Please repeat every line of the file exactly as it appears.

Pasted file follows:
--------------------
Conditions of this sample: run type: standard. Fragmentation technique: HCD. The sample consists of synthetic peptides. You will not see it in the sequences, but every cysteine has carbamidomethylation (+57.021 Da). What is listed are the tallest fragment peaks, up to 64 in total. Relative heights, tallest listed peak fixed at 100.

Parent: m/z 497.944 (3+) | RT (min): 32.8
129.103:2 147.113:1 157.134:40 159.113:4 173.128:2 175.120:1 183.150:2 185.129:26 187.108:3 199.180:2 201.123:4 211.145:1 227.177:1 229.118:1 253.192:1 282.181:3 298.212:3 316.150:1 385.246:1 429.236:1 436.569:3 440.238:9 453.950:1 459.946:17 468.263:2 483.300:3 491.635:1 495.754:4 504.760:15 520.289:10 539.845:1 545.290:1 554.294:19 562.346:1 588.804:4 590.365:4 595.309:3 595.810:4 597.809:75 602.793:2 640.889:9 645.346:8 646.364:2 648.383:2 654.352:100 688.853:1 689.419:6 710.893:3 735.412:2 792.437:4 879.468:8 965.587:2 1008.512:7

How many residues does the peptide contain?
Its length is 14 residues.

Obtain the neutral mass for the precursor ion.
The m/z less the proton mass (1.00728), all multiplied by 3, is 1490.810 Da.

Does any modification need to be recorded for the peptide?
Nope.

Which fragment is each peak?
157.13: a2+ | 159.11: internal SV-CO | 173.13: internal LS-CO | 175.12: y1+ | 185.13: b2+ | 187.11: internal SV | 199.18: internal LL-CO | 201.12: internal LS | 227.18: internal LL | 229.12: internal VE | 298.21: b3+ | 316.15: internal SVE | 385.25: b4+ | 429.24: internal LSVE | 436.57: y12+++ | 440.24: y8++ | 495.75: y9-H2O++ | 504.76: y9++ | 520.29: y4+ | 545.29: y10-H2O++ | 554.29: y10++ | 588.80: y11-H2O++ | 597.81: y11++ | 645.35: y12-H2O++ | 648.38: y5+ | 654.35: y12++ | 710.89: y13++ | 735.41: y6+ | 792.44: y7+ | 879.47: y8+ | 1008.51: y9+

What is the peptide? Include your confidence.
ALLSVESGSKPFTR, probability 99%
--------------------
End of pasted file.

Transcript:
Conditions of this sample: run type: standard. Fragmentation technique: HCD. The sample consists of synthetic peptides. You will not see it in the sequences, but every cysteine has carbamidomethylation (+57.021 Da). What is listed are the tallest fragment peaks, up to 64 in total. Relative heights, tallest listed peak fixed at 100.

Parent: m/z 497.944 (3+) | RT (min): 32.8
129.103:2 147.113:1 157.134:40 159.113:4 173.128:2 175.120:1 183.150:2 185.129:26 187.108:3 199.180:2 201.123:4 211.145:1 227.177:1 229.118:1 253.192:1 282.181:3 298.212:3 316.150:1 385.246:1 429.236:1 436.569:3 440.238:9 453.950:1 459.946:17 468.263:2 483.300:3 491.635:1 495.754:4 504.760:15 520.289:10 539.845:1 545.290:1 554.294:19 562.346:1 588.804:4 590.365:4 595.309:3 595.810:4 597.809:75 602.793:2 640.889:9 645.346:8 646.364:2 648.383:2 654.352:100 688.853:1 689.419:6 710.893:3 735.412:2 792.437:4 879.468:8 965.587:2 1008.512:7

How many residues does the peptide contain?
Its length is 14 residues.

Obtain the neutral mass for the precursor ion.
The m/z less the proton mass (1.00728), all multiplied by 3, is 1490.810 Da.

Does any modification need to be recorded for the peptide?
Nope.

Which fragment is each peak?
157.13: a2+ | 159.11: internal SV-CO | 173.13: internal LS-CO | 175.12: y1+ | 185.13: b2+ | 187.11: internal SV | 199.18: internal LL-CO | 201.12: internal LS | 227.18: internal LL | 229.12: internal VE | 298.21: b3+ | 316.15: internal SVE | 385.25: b4+ | 429.24: internal LSVE | 436.57: y12+++ | 440.24: y8++ | 495.75: y9-H2O++ | 504.76: y9++ | 520.29: y4+ | 545.29: y10-H2O++ | 554.29: y10++ | 588.80: y11-H2O++ | 597.81: y11++ | 645.35: y12-H2O++ | 648.38: y5+ | 654.35: y12++ | 710.89: y13++ | 735.41: y6+ | 792.44: y7+ | 879.47: y8+ | 1008.51: y9+

What is the peptide? Include your confidence.
ALLSVESGSKPFTR, probability 99%